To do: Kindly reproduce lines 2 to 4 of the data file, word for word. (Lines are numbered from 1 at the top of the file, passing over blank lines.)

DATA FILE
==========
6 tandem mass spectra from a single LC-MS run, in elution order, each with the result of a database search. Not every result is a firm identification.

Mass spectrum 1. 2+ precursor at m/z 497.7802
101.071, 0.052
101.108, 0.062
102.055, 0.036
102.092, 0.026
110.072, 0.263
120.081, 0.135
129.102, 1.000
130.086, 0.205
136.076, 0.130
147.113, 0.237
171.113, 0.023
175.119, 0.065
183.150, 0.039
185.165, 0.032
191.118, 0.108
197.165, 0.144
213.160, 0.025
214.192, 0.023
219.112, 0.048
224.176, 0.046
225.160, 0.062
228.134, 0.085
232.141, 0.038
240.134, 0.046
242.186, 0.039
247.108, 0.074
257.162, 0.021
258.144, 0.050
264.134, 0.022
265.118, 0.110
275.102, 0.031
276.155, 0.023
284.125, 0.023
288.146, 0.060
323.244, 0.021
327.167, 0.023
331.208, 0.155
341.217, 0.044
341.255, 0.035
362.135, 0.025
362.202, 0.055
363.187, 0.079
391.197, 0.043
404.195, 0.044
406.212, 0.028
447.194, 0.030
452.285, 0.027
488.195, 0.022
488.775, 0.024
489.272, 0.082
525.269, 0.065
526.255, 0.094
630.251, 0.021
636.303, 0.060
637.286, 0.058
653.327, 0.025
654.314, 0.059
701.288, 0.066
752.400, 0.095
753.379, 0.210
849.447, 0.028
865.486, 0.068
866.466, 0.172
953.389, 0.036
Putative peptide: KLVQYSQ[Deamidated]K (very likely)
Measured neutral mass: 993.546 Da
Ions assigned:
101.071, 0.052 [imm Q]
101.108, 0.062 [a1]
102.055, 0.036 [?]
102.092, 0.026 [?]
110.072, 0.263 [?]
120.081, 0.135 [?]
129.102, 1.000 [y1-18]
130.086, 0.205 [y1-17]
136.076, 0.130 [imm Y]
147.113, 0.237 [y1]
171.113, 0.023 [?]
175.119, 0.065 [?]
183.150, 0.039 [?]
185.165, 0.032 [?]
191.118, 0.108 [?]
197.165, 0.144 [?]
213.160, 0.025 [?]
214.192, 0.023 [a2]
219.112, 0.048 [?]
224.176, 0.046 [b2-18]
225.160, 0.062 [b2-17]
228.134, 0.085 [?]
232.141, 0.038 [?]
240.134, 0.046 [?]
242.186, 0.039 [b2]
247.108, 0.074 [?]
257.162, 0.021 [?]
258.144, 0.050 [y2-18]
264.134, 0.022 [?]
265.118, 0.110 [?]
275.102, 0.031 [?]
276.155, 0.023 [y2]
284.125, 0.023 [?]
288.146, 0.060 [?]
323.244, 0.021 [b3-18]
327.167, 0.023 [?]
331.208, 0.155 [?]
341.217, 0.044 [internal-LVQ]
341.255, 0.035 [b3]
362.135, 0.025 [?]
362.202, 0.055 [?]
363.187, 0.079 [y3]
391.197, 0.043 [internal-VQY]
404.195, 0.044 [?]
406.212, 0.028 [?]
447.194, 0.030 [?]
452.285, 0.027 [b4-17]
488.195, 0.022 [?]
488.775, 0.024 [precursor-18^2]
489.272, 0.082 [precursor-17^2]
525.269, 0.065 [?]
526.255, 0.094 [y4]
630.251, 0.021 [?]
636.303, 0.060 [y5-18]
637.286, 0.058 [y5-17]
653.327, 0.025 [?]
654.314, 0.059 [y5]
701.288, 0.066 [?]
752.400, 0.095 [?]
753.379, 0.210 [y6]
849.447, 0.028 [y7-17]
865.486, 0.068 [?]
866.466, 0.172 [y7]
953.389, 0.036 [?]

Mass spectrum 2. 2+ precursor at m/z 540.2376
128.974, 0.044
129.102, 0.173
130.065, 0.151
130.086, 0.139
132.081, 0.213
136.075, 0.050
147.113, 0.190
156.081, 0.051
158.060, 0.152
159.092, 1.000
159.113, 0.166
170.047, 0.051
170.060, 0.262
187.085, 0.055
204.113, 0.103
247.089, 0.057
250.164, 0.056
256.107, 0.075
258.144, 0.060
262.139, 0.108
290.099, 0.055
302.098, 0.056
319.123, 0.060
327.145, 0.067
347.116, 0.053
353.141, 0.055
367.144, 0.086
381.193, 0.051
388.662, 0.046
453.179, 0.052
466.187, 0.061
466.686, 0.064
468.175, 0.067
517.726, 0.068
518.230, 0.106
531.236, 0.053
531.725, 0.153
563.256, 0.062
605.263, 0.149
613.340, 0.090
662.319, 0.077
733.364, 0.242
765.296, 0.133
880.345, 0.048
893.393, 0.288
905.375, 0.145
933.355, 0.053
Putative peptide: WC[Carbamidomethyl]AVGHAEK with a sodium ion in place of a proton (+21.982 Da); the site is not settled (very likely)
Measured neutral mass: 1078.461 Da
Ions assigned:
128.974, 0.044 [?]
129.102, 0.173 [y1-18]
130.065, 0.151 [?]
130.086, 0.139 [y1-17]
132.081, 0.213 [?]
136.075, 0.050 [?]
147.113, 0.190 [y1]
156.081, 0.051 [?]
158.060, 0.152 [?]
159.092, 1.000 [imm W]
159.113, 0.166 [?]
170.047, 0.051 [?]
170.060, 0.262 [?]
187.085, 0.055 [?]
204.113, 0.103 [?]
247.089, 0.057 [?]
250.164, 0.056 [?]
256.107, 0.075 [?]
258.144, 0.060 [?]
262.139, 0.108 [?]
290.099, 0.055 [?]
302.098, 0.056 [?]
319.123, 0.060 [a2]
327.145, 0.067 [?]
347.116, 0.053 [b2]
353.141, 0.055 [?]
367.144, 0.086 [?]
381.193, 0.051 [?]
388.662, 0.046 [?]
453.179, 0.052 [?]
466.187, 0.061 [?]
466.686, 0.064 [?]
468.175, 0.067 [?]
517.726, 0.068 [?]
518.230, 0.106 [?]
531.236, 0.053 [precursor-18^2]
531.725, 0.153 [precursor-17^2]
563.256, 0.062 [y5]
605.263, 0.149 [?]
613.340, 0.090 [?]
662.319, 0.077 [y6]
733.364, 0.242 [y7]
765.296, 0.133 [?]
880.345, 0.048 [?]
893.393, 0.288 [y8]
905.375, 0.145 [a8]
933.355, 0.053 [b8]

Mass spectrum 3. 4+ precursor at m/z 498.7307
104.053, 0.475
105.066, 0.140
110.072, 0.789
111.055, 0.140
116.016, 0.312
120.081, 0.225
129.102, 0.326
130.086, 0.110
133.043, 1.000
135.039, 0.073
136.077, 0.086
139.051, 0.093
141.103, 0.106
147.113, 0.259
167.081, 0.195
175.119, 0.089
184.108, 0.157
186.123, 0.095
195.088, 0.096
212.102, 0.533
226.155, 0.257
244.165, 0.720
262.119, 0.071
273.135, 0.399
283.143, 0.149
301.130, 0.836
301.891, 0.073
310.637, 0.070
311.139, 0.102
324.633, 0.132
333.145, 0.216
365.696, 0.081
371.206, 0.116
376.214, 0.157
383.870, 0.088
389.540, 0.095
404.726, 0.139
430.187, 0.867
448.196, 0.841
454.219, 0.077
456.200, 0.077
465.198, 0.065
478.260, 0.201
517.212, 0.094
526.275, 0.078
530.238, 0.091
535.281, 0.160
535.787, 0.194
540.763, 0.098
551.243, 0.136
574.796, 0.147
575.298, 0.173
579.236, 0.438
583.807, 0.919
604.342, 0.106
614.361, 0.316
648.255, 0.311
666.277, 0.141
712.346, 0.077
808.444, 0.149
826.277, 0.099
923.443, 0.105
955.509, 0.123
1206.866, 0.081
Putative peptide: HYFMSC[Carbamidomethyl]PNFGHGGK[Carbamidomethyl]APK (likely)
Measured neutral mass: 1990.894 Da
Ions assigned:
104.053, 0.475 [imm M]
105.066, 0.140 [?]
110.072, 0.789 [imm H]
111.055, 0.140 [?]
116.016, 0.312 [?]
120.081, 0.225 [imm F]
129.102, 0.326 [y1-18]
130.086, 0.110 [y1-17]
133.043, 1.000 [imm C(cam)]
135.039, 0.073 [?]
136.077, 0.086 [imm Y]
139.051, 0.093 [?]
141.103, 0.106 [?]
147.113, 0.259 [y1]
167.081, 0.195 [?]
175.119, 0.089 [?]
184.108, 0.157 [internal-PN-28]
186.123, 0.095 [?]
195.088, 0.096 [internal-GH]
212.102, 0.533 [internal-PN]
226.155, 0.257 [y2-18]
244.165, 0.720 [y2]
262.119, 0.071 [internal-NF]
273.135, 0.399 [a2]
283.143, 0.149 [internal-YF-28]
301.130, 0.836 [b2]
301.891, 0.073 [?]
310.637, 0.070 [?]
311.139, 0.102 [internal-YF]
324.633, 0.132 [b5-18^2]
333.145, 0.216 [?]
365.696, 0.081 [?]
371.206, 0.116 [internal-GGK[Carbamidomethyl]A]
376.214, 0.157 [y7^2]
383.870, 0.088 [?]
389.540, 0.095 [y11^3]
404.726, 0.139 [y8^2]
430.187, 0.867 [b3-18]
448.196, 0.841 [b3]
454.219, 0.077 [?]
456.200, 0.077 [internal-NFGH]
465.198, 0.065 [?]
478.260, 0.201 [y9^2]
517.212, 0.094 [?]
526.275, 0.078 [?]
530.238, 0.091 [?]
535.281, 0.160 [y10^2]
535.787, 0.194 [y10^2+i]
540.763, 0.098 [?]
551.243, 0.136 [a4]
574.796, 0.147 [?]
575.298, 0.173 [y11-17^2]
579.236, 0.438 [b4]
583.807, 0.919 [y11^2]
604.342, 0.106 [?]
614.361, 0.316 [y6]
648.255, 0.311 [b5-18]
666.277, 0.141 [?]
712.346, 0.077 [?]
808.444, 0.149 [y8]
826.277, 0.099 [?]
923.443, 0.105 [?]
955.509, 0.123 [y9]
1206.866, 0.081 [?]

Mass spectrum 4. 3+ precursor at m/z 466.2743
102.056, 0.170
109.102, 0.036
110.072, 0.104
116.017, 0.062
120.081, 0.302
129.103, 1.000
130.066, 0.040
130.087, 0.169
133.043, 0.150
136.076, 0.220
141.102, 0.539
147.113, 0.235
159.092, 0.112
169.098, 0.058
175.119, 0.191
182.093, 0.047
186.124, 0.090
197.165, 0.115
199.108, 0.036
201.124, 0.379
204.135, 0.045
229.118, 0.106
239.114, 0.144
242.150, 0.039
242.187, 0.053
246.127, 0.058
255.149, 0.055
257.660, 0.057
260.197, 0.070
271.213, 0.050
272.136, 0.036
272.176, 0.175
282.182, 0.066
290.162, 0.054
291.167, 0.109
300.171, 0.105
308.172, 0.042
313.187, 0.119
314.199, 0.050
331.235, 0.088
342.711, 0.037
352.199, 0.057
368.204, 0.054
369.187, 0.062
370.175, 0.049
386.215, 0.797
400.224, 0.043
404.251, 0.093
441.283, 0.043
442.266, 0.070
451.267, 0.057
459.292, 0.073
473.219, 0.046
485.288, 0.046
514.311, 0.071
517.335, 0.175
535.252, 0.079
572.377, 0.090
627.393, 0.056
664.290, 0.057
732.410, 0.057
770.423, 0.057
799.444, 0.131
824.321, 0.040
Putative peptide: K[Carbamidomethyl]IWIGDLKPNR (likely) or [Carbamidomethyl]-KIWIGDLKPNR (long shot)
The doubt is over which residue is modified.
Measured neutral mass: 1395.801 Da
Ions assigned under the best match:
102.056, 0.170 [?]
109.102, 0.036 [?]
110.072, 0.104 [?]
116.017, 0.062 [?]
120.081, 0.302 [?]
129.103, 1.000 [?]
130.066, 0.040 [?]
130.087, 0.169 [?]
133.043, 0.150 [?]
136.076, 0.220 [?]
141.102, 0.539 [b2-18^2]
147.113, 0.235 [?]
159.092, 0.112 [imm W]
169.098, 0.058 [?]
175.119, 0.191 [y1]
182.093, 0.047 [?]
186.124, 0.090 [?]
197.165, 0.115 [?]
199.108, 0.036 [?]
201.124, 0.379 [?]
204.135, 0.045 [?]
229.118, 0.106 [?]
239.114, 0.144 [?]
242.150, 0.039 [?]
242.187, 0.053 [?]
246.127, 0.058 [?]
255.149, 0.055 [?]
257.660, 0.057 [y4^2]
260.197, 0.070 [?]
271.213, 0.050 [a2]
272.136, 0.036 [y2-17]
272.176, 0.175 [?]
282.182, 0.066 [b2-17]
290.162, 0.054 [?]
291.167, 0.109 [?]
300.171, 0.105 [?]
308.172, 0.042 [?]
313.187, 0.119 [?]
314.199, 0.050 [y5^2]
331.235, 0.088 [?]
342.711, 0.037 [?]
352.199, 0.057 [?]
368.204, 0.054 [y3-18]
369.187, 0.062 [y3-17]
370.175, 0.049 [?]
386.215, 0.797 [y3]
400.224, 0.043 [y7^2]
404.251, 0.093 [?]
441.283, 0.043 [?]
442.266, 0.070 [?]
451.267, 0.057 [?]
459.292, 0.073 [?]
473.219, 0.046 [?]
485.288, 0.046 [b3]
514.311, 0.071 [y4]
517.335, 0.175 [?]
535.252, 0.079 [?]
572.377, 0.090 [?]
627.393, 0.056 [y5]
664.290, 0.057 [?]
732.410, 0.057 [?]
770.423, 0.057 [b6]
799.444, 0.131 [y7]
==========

Mass spectrum 1. 2+ precursor at m/z 497.7802
101.071, 0.052
101.108, 0.062